The Brownsville Public Utilities Board is hosting its third annual “Resaca” exhibit in partnership with the Brownsville Museum of Fine Art.
The art exhibition is designed to raise awareness of the environmental and ecological impact of the resacas and promote how the water bodies highlight the city’s natural beauty.
More than 10 local artists were selected to be part of this exhibit, which kicked off publicly July 16 at the museum. Artists were invited to interpret resacas and local wildlife through two and three-dimensional artworks to show off the area’s unique ecosystem and the vital role resacas play in the community.
“BPUB is always looking to get involved in events that reflect the kind of work that we do,” Cleiri Quezada, spokesperson for BPUB, said in a previous interview.
“Showcasing our resacas like this is an effective way to make people aware of the work that we’re doing to restore them, and it continues teaching the community and visitors why resacas are not only beautiful but one of the most important natural resources for Brownsville.”
According to Quezada, r esacas play an important role during floods and drought. Resacas provide water storage capacity during times of heavy rain due to the fact that resaca levels can be lowered to make room for stormwater runoff. Also, during drought, they can provide an important alternate resource for water, she said.
“Resacas are a unique ecosystem and play a vital role in our community. They provide multiple benefits to our community as well as native plants and wildlife,” Quezada said.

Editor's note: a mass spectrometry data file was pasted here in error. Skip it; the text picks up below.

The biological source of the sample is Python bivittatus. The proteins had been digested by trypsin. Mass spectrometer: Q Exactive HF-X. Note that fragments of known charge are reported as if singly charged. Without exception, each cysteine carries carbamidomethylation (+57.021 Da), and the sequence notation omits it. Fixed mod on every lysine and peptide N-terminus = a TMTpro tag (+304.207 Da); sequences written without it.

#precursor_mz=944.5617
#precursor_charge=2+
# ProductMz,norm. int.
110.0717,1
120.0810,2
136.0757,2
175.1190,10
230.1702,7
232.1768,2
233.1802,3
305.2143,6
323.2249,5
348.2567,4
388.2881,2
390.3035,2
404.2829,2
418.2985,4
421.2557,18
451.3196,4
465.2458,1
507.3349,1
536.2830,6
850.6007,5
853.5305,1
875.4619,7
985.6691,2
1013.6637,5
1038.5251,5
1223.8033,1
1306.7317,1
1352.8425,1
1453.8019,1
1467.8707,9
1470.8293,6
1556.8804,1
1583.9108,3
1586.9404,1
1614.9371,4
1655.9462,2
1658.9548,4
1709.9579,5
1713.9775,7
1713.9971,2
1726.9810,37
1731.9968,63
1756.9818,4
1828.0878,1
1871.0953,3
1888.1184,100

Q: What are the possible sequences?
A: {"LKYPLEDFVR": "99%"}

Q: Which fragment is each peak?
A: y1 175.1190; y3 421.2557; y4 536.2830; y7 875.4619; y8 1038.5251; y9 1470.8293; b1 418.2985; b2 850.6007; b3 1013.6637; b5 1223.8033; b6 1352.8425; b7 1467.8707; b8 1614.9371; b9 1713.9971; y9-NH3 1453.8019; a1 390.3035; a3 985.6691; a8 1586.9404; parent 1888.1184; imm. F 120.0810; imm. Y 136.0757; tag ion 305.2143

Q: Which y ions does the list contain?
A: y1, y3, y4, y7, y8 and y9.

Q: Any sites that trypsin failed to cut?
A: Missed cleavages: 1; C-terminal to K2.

Liliana Ede, a local artist who is participating in the resaca exhibit, said her work is a little abstract but when she was working on it she had resacas in her mind. She said for these pieces she decided to paint the colors that reflect from the sky on the resacas.
“I believe that resacas are very important in Brownsville. They bring life to the city and have a flora and fauna that are special,” she said. “They bring peace and harmony to the community and I think they are beneficial due to their uniqueness.”
Isabel Valle, a local artist who has participated in the Resaca exhibit for the past three years, said her work was not only inspired by the resacas but also the times that we were living in during the lockdown due to the pandemic. In her work, she features resacas with ducks.
“My work represents two themes: “la reunión de cuates,” something that we missed a lot because we weren’t able to do it and the other one is “en solitario” because that’s how we lived for a year,” she said.
Deyanira Ramirez, executive director at the museum, said the collaboration the museum has with BPUB is very important because it helps create awareness about the importance of taking care of the resacas in the community.
“This our third year working together with this exhibit and it has received a great response from the community,” she said.
“We hope this tradition continues and we invite the community families, students to come see it so they can learn more about the resacas and their importance.”